The low diversity in marine mammal major histocompatibility complex (MHC) appears to support the hypothesis of reduced pathogen selective pressure in aquatic systems compared to terrestrial environments. However, the lack of characterization of the aquatic and evolutionarily distant Sirenia precludes drawing more generalized conclusions. Therefore, we aimed to characterize the MHC DQB diversity of two manatee species and compare it with those reported for marine mammals. Our results identified 12 and 6 alleles in T. inunguis and T. manatus, respectively. Alleles show high rates of nonsynonymous substitutions, suggesting loci are evolving under positive selection. Among aquatic mammals, Pinnipeda DQB had smaller numbers of alleles, higher synonymous substitution rate, and a dN/dS ratio closer to 1, suggesting it may be evolving under more relaxed selection compared to fully aquatic mammals. This contradicts one of the predictions of the hypothesis that aquatic environments impose reduced pathogen pressure to mammalian immune system. These results suggest that the unique evolutionary trajectories of mammalian MHC may impose challenges in drawing ecoevolutionary conclusions from comparisons across distant vertebrate lineages.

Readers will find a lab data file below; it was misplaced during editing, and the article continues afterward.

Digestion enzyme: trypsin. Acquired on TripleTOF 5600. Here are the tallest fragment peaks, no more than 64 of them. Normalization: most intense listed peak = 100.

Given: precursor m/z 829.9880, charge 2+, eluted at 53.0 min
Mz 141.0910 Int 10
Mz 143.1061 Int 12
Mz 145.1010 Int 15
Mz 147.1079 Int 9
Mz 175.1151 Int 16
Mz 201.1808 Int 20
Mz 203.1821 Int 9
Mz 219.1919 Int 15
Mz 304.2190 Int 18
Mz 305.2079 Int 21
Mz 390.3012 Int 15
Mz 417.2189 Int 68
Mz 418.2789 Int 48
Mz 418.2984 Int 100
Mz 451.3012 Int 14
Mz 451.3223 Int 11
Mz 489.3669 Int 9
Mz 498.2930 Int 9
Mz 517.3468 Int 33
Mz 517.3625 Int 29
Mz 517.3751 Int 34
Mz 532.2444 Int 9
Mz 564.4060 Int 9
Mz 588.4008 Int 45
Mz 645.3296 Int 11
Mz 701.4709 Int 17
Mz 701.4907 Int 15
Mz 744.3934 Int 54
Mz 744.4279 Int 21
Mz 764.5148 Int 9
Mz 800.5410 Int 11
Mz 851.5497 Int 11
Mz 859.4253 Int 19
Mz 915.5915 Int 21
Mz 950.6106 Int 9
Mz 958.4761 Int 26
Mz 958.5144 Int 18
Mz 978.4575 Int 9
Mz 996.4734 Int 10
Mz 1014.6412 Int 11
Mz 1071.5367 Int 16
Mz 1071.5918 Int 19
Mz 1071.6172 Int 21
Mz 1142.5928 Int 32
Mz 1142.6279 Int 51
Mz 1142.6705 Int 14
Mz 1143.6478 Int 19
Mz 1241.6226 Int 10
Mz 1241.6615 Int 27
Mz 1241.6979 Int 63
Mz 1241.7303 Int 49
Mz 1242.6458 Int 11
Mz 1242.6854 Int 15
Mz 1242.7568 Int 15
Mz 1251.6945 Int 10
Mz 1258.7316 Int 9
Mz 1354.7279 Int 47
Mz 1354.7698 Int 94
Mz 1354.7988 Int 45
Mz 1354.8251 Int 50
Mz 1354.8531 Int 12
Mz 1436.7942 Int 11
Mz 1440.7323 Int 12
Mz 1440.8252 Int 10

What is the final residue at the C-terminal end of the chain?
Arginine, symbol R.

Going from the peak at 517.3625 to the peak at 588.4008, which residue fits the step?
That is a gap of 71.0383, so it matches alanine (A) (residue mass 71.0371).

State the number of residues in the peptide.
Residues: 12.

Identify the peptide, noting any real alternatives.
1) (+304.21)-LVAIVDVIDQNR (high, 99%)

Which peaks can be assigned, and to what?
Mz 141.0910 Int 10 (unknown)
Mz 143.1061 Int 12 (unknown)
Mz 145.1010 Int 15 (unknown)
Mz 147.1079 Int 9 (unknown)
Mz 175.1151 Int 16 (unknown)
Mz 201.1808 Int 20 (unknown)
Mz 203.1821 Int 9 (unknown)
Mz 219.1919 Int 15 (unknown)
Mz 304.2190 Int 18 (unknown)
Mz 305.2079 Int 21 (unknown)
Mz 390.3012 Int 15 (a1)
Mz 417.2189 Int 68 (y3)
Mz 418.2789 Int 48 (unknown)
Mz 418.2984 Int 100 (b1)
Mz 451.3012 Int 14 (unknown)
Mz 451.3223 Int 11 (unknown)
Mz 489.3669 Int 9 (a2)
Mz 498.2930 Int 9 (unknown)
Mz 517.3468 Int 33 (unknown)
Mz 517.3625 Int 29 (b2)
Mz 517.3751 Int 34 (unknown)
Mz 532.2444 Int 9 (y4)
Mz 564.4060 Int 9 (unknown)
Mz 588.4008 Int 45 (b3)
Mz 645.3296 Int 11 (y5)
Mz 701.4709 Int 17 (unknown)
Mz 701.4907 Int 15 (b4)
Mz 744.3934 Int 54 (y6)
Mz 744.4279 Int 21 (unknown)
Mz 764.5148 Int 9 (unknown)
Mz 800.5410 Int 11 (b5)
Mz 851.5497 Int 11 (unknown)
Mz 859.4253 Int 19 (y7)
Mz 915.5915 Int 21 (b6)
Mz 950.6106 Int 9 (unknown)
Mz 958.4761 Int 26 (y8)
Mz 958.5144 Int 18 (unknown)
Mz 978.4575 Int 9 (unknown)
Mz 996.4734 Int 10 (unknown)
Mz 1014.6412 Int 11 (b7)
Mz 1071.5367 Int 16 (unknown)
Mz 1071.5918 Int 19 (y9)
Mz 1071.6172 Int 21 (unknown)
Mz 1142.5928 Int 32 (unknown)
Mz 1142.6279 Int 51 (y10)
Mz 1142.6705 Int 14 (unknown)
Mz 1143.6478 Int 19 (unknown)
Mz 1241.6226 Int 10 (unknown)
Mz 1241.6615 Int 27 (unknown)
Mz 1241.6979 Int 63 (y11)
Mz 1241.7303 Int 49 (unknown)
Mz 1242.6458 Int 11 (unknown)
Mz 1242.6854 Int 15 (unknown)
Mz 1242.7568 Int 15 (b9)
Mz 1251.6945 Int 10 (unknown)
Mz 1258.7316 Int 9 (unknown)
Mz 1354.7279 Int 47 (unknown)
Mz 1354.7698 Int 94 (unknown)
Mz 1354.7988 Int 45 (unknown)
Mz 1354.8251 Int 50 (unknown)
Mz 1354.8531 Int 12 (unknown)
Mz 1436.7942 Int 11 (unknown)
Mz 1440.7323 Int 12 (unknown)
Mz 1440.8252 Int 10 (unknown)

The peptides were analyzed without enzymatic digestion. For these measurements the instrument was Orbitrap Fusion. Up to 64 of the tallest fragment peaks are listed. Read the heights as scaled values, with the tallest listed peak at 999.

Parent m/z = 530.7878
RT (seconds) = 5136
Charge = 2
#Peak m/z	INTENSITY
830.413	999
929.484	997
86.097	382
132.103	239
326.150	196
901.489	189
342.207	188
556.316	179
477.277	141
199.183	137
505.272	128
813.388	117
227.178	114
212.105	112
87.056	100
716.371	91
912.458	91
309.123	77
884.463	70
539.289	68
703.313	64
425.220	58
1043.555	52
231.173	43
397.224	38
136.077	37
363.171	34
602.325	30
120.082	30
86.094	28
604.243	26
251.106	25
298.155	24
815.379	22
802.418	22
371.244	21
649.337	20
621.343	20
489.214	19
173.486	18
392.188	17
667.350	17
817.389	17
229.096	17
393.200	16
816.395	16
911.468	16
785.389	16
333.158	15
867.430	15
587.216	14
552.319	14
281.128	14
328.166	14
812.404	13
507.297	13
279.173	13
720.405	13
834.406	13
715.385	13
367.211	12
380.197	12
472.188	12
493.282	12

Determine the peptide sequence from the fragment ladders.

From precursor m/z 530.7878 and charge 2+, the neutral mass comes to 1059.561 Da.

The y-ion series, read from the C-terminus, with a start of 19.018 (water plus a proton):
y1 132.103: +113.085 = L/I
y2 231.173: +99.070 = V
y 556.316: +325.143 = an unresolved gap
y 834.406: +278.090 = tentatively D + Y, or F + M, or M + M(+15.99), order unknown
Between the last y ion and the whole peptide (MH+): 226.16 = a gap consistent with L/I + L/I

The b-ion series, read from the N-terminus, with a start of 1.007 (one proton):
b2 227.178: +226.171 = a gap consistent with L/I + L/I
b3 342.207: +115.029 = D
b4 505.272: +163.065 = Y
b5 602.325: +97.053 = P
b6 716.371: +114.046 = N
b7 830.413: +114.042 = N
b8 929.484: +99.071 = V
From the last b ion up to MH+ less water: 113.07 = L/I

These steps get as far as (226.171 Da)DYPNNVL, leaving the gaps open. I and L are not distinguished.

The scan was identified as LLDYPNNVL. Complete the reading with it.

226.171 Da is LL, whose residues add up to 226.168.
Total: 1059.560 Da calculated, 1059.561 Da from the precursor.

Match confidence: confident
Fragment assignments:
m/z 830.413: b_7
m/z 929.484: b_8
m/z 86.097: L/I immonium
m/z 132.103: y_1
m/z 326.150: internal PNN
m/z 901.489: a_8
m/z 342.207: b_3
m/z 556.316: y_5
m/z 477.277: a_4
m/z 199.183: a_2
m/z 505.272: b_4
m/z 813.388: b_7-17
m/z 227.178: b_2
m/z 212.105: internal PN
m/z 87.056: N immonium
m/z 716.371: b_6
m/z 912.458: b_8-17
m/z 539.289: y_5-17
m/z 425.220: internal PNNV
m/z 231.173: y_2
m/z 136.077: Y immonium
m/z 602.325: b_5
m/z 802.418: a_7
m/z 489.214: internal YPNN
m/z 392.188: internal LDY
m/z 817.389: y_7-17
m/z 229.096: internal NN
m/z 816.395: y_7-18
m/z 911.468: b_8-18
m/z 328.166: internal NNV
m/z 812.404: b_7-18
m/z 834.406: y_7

|Title||Novel insights on aquatic mammal MHC evolution: Evidence from manatee DQB diversity|
|Authors||André L.A. de Sá, Pamela K.B. Baker, Breanna Breaux, Jairo M. Oliveira, Alex G.C. de Macedo Klautau, Kristian Legatzki, Fábia de Oliveira Luna, Fernanda L.N. Attademo, Margaret Hunter, Michael F. Criscitiello, Maria P. Schneider, Leonardo Sena|
|Publication Subtype||Journal Article|
|Series Title||Developmental and Comparative Immunology|
|Record Source||USGS Publications Warehouse|
|USGS Organization||Wetland and Aquatic Research Center|